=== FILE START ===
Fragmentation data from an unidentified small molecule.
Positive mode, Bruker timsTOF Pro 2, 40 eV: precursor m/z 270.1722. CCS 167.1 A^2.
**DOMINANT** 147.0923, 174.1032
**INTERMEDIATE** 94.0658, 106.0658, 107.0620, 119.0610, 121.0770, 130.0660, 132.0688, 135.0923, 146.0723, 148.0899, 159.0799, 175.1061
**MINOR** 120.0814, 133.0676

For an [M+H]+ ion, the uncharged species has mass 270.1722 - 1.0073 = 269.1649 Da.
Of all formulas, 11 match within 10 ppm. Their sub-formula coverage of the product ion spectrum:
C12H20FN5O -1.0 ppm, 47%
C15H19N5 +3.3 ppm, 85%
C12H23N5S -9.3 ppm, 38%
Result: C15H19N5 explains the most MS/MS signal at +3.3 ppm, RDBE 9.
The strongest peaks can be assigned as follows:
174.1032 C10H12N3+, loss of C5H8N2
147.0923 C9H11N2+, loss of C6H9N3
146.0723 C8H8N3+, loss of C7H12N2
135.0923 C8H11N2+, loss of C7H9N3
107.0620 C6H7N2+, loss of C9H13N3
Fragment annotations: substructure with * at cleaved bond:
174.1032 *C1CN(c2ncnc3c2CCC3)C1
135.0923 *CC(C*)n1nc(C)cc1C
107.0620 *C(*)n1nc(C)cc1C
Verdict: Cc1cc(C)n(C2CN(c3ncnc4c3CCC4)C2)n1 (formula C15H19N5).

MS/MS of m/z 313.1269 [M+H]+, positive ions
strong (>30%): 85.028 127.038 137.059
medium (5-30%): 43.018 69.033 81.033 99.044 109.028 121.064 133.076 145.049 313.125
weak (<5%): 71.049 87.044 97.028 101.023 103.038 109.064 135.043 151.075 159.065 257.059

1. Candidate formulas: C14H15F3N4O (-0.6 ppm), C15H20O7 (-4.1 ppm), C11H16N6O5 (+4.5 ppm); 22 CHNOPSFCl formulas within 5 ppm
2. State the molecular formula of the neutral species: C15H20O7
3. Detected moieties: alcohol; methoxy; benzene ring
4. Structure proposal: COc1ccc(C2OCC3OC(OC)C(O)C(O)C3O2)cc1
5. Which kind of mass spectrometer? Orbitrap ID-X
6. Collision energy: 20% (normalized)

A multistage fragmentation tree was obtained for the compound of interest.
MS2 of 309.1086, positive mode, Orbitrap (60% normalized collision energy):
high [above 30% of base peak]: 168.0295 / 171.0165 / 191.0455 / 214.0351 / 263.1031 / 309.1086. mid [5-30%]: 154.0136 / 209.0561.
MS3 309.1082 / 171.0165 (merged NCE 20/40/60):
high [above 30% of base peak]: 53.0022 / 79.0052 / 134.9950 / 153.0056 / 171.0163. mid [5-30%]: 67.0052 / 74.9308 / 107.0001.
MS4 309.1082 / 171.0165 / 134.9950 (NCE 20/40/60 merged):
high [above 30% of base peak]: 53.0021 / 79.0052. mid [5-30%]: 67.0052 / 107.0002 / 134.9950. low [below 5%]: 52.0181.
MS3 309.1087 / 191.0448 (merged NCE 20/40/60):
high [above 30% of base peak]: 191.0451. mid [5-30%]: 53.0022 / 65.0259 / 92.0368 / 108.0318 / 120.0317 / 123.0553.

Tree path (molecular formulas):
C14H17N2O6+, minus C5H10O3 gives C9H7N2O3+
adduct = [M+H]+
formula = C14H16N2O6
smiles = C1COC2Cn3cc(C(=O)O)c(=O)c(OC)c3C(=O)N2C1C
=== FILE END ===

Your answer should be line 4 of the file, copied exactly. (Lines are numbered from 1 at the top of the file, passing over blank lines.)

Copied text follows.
**INTERMEDIATE** 94.0658, 106.0658, 107.0620, 119.0610, 121.0770, 130.0660, 132.0688, 135.0923, 146.0723, 148.0899, 159.0799, 175.1061